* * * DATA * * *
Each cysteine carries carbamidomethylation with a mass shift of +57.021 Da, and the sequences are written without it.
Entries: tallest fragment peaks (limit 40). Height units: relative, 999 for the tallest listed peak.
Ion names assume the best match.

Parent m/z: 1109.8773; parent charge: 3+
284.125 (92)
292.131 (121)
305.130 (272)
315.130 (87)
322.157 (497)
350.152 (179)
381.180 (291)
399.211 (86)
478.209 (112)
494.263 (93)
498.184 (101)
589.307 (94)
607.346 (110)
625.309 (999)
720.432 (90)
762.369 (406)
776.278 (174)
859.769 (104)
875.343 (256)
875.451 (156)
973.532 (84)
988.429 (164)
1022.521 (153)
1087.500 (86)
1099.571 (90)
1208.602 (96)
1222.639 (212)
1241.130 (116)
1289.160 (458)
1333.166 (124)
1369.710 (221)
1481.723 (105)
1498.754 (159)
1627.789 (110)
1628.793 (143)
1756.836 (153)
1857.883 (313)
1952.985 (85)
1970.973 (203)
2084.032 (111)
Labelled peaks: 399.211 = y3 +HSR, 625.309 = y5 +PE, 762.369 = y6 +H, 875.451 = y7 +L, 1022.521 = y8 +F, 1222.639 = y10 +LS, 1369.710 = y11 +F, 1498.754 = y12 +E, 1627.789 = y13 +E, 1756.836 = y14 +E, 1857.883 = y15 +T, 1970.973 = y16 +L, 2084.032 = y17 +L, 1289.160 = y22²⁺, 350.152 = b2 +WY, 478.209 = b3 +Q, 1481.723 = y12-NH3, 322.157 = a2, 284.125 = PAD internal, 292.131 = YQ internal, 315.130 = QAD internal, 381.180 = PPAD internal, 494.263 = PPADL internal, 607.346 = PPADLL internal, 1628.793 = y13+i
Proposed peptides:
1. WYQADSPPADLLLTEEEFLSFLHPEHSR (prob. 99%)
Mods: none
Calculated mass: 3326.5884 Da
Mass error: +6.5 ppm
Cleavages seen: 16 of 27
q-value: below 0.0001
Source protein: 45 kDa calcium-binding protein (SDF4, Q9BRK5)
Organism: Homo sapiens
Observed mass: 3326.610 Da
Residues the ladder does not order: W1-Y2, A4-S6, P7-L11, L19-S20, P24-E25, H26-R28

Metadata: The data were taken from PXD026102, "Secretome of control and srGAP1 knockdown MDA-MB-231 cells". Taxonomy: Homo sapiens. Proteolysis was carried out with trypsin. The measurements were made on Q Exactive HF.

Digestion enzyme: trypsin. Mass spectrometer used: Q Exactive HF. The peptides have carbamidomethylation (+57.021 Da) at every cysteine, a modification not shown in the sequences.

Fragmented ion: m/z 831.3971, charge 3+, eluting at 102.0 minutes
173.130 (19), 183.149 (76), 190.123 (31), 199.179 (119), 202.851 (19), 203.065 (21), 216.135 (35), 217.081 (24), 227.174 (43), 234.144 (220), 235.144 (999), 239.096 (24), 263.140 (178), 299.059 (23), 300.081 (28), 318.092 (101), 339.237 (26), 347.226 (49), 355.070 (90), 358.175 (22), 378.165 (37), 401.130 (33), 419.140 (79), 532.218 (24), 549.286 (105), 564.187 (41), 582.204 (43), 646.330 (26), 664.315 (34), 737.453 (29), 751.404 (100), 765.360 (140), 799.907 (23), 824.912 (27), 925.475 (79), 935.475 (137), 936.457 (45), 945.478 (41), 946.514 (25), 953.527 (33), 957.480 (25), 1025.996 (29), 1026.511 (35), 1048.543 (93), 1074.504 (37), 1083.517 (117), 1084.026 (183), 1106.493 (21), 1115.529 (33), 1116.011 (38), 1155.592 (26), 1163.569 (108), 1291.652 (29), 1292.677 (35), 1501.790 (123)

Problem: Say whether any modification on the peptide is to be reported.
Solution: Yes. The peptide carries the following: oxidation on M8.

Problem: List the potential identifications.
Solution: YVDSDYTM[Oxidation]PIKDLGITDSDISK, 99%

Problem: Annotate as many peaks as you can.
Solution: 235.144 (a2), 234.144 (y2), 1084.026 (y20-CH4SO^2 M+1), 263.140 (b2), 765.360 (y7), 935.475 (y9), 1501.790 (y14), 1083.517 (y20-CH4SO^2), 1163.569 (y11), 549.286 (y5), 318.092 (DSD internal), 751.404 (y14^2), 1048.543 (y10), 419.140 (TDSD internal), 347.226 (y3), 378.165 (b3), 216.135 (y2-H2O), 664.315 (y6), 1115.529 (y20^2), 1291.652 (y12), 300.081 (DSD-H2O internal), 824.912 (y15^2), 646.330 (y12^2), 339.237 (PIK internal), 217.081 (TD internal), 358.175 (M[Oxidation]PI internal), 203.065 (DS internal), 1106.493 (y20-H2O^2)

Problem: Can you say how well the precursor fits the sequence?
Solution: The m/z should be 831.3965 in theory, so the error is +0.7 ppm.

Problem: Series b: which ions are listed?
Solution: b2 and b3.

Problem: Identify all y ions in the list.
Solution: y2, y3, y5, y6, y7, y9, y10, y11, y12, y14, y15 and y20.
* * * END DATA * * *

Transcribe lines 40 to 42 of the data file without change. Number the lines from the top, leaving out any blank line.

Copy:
1756.836 (153)
1857.883 (313)
1952.985 (85)